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Today my son discovered
Justin Beiber. I want him to discover
anything but Justin Beiber. But sadly, as he sang "Boyfriend"
going into camp today, it became painfully clear to me that my son is on the
cusp of some pretty crappy trends.
He's going to have dumb
haircuts and wear stupid pants. At some point he'll want to change his name to
something that sounds like a bohemian vegetable and he'll probably consider a
tattoo. He'll like music that I find excruciating and will drag me to
concerts of singers who can’t actually sing. He'll have friends I don't
get and have games I can't understand. And I'll have to smile through each and
every phase of his self-discovery.
It occurs to me that my
parents lived through some pretty crappy trends of mine. So let's call it even, shall we? So Mom, I'm really sorry for these 10
phases you were forced to smile through.
At the time, the bi-level
(a glamorous mullet) was in. It really was. It was so in that my favorite
actress (whatever her name was who played Renee Dimera on Days of Our Lives) had one. And so in my effort to be as pretty and
glamorous as whatever her name was, I wanted a bi-level, too. The problem was
that the actress and I had very opposite hair. Hers was thick and luminous, making layers a lovely idea. My hair is
thin and stick-straight. Layers were not my best look, and neither was the
bi-level haircut of 1983.
2. That Perm!
I should have known that
anything that smells like a chemical plant and singes off a bit of one’s scalp would not bring out the best in my hair. But right after the bi-level trend
struck through town like a tornado, along came its friend the perm. If you don’t remember, perms were the straight-haired girls’ answer to curls. Perms gave us hope that we could have
Jacklyn Smith’s flowing hair. Instead, perms took a bit of your scalp and gave
you curls so tight, your hair looked like a cross between Shirley Temple’s hair and
3. My "Mod" Phase
My high school days were
the height of the British Invasion of punk, ska and mod bands. I loved each
and every one, from poppy Duran Duran to that sullen Morrissey ( I still know all the
words to “Girlfriend In A Coma”).
Poor mom, every October 3rd she had to bake Sting a cake.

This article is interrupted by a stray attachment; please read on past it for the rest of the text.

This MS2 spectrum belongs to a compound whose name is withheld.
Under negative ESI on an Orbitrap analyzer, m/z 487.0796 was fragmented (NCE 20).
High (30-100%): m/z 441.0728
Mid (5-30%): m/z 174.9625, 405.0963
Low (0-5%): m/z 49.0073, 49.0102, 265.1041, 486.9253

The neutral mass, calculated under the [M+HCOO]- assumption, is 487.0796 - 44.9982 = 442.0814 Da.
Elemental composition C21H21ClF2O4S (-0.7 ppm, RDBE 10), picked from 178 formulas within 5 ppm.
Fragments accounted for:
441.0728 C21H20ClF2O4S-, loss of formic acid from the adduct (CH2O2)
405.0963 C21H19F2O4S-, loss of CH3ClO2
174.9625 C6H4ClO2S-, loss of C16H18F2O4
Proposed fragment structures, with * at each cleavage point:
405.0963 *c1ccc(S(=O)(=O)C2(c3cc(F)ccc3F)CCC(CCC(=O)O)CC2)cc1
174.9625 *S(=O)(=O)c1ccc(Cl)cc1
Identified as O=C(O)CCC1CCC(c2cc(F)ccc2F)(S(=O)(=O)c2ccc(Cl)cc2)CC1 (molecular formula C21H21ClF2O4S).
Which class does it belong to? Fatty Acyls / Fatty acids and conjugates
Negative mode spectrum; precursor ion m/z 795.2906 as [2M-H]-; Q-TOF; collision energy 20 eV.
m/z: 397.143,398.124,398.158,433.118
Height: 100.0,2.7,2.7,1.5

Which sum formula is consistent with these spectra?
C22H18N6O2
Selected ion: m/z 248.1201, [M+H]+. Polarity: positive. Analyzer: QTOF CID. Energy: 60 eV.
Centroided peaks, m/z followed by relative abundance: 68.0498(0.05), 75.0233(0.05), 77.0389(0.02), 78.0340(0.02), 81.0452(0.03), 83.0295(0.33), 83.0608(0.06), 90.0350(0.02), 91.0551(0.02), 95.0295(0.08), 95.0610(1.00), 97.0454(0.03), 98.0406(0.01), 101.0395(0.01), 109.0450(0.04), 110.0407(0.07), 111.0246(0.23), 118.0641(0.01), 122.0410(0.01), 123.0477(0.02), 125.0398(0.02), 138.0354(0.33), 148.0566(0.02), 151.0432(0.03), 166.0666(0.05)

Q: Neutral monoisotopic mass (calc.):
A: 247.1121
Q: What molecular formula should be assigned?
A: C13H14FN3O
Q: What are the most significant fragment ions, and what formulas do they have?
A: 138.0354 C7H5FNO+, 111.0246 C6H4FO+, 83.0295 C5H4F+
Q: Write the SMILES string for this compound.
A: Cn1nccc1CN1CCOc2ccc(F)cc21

And so I started to dress
like my favorite bands. The problem was, I was actually a wholesome looking girl from the suburbs of Northern
California. So when I bobbed my hair short and shaved the back of my neck and
started to wear all black, I didn’t look British—I looked silly.
4. Andy Gibb's Chest Hair
I’m not afraid to admit
that I did count each and every chest hair of Andy’s on the “Shadow Dancing”
record jacket. I listened to that record
over and over and over while staring at the jacket. You can imagine how
upsetting it was to find out he and Dallas
star Victoria Principal were dating. And here I thought Andy and I had
5. I Covered Every Wall in My Room With Sting Stickers
There was no inch of wall not covered with a
sticker of Sting, Andy Summers or Police drummer Stewart Copeland. There was every kind of sticker imaginable,
even puffy stickers and ones that could talk. It was all Sting, all the time.
And yes, I made my whole family celebrate Sting’s birthday as if it were a
national holiday. Poor mom, every October 3rd she had to bake Sting a cake.
6. My Supermodel Phase
Cindy, Naomi, Christy,
Linda, the list goes on. The supermodels of my high school years did not need a
last name, nor did they need to do anything more than pose, for me to become
totally obsessed. I read Vogue
religiously and tore out the best photos of my favorite models. I’d put up
pictures of Cindy and Christy on my closet door while doing aerobics (yikes!)
to their photos. I knew all the
supermodel parts from that supermodel George Michael video and could even do
them all at one time. I was supermodel obsessed. I even turned our staircase into a runway and
practiced prancing and posing for hours on end.
7. All Ballerina All the Time
I’ve been 5’8” since
I was 13. A career as a ballerina was never in the cards for me. But ballerinas
seemed so beautiful and important to me, so I started to walk with a turn-out.
This continued for about two years. If only I could dance!
8. My Short Stint in the Israeli Army
Sort of. On a high school
teen tour to Israel, one of the weeks was spent immersed in the Israeli army.
This included M-16 shooting class on a real, live firing range. Despite being a
suburban princess, I was an amazing shot. So for just a short, few-month period,
I considered a career as an army general and would often refer to “the power of
the piece.” Weird, I didn’t notice my
parents rolling their eyes. Probably because I was busy looking for targets.
“Meredith dresses well,
but her attitude is lacking,” my 5th grade report card stated. That’s because earlier in the year, I had
staged a Pledge of Allegiance protest. I was sure
the mentioning of "God" in the Pledge was un-American and I should not be
subjected to the tyranny of such statements.
This is of course, total
crap. But at the time, it seemed like the most important thing in the world.
10. The Kabbalah Era
For a short time, I
donned my red bracelet, put on my all-white clothing and scanned the Zohar.
(Don’t worry, you don’t need to know.) I
swore I was a better person until I realized I had no idea what the instructors
were talking about.